Member Since: Posts: Comments:
By today, this season total ACE will go above 100.
Member Since: Posts: Comments:
Man, earlier this evening, Igor looked like he swallowed the moistue from all over the Atlantic, he put on waaay too many pounds, and now he looks like he's working it off... he could probably restrengthen, now that the eyewall replacement has finished, but not as epically as last time. And... he's been moving rather west-ish for the past while...

And Julia is weakening just as fast as she intensifyed... and now she looks like a tropical storm, maybe that's why Igor's so fat - he's eating his little sister. =P Gnarly.
Member Since: Posts: Comments:
Gosh this thing "Igor" is getting big. It's expanding exponentially, almost.
Member Since: Posts: Comments:
2805. xcool
Julia, need dr
Member Since: September 26, 2009 Posts: 2 Comments: 15684
Poor Julia, she looks in pretty bad shape as she moves over cooler waters.
Member Since: Posts: Comments:
2803. xcool
Member Since: September 26, 2009 Posts: 2 Comments: 15684
Screwed up. Overwrote comment2852 on top of this earlier one.
Member Since: Posts: Comments:
Quoting Neapolitan:
I'll post this now because A) it's interesting, and B) while it's not directly related to tropical weather, Dr. Masters will very likely cover it in tomorrow's blog entry.

NOAA today released their State of the Climate Global Analysis for August; among the highlights:

  • The combined global land and ocean surface temperature for August 2010 was the third warmest on record.
  • . . .


I'd like to add that Southeast Florida just experienced its second-coldest winter on record followed immediately (no spring this year) by its second-hottest summer on record.
Member Since: Posts: Comments:
2800. CalTex
2797. shakaka 7:16 AM GMT on September 16, 2010

I think Igor's eye has been at about the same latitude for much of the day (just north of 20N). But the waters are warmer on his southern side and the convection has been stronger there.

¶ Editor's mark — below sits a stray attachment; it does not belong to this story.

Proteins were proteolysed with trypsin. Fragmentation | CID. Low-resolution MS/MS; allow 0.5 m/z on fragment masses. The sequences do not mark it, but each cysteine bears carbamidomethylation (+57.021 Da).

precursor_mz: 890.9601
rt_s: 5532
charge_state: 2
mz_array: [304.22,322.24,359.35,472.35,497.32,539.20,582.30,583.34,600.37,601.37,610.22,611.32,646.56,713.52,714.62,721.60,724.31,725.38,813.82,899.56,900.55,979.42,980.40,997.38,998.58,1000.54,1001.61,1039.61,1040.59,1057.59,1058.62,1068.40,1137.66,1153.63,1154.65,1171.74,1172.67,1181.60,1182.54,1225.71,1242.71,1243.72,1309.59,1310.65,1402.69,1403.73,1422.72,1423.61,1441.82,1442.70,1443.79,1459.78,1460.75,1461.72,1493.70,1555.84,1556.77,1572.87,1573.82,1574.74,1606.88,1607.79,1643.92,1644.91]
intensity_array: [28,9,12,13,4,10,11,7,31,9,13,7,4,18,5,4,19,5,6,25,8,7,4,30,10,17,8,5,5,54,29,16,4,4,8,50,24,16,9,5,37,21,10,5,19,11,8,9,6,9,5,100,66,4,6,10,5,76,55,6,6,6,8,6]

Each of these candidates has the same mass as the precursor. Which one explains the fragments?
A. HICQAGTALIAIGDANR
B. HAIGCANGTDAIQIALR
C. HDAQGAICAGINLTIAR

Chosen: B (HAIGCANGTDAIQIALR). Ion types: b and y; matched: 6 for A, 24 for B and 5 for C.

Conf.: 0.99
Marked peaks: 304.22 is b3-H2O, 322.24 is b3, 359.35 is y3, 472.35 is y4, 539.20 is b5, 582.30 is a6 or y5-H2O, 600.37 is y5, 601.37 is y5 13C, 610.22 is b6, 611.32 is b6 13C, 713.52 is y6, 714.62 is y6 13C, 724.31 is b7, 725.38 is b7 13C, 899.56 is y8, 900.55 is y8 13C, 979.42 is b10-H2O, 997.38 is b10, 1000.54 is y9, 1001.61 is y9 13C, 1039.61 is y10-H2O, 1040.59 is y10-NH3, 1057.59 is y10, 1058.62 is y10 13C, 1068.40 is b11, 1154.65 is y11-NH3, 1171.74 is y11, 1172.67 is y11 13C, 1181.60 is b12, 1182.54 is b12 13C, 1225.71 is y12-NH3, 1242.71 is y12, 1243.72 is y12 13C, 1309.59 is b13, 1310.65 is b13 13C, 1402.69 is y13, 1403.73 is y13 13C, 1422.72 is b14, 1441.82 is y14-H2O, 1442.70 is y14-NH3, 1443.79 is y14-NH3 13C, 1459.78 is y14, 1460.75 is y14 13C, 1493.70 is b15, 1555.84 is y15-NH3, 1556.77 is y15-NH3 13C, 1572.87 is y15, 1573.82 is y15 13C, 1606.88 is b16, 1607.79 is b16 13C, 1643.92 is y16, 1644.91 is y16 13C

Member Since: Posts: Comments:
2799. jonelu
Oh lord...is he stalling?....not alot of motion. I hope the whole ridge building behind theory doesnt come to fruition and send him NW
Member Since: Posts: Comments:
2798. JLPR2
Well I'm off to bed, night all!
Member Since: Posts: Comments:
2797. shakaka
looks like the new eye formed quite a bit further north than where it had been for the past few hours
Member Since: Posts: Comments:
2796. ackee
ECMWF Devlops PG145L same way devlop KARL in the westrn Carrbean while GFS devlops it in eastern carribean well base o fact eastern carrbean like a dead Zone most time when it comes storms formation I think Ecmwf may end up being right guess we see

Member Since: Posts: Comments:
2795. xcool
Member Since: September 26, 2009 Posts: 2 Comments: 15684
2794. CalTex
The night shift is so restful. I can also keep up without having to sort through all the sniping. I use "show all" because you never know what lurker will come up with a gem...
Member Since: Posts: Comments:
2792. JLPR2
AL, 11, 2010091606, , BEST, 0, 203N, 565W, 125, 929, HU,

up to 144mph!
Member Since: Posts: Comments:
Quoting cheetaking:
Igor's really starting to re-fire the convection now: it's not only back to being fully-wrapped around the eye, it's a continuous line of pink.


It looks like it's about to swallow everything north of Martinique...
Member Since: Posts: Comments:
2790. xcool
Member Since: September 26, 2009 Posts: 2 Comments: 15684
It's amazing to me how strong Igor is, considering the proximity to the wake of Earl. That water is just blistering hot out there.

I also would love to see Igor absorb Julia. It would be so romantic.
Member Since: Posts: Comments:
2788. CalTex
2770. BreadandCircuses 6:48 AM GMT on September 16, 2010

Thanks. That is really great. The one thing I noticed is how good Julia looks at the end of that loop, and Karl appears to be exploding...dum da dum dum...look out Mexico.
Member Since: Posts: Comments:
2787. JLPR2
Quoting CalTex:
2735. JLPR2 6:29 AM GMT on September 16, 2010

Actually, you're right. I looked at the other loop and in 5 hours he hardly moved at all. It just looks like his SW tail is closer to the islands, but that can be deceptive I know.

What does this mean? Is he ready to give up the fight and turn or is he gearing up for another round?


We will have to wait and see what direction it ends up heading to, but with that trof closing in I hope it turn to the NW, sorry Bermuda! :(
Member Since: Posts: Comments:
Igor's really starting to re-fire the convection now: it's not only back to being fully-wrapped around the eye, it's a continuous line of pink.



Also, it's currently sitting directly on top of the warmest-TCHP waters it will encounter during its entire lifespan. So it could be a very interesting day if that humongous outer eyewall can finish clearing out.
Member Since: Posts: Comments:

Viewing: 2836 - 2786

Page: 1 | 2 | 3 | 4 | 5 | 6 | 7 | 8 | 9 | 10 | 11 | 12 | 13 | 14 | 15 | 16 | 17 | 18 | 19 | 20 | 21 | 22 | 23 | 24 | 25 | 26 | 27 | 28 | 29 | 30 | 31 | 32 | 33 | 34 | 35 | 36 | 37 | 38 | 39 | 40 | 41 | 42 | 43 | 44 | 45 | 46 | 47 | 48 | 49 | 50 | 51 | 52 | 53 | 54 | 55 | 56 | 57 | 58 | 59 | 60 | 61 | 62 | 63 | 64 | 65 | 66Blog Index

Top of Page

About

Jeff co-founded the Weather Underground in 1995 while working on his Ph.D. He flew with the NOAA Hurricane Hunters from 1986-1990.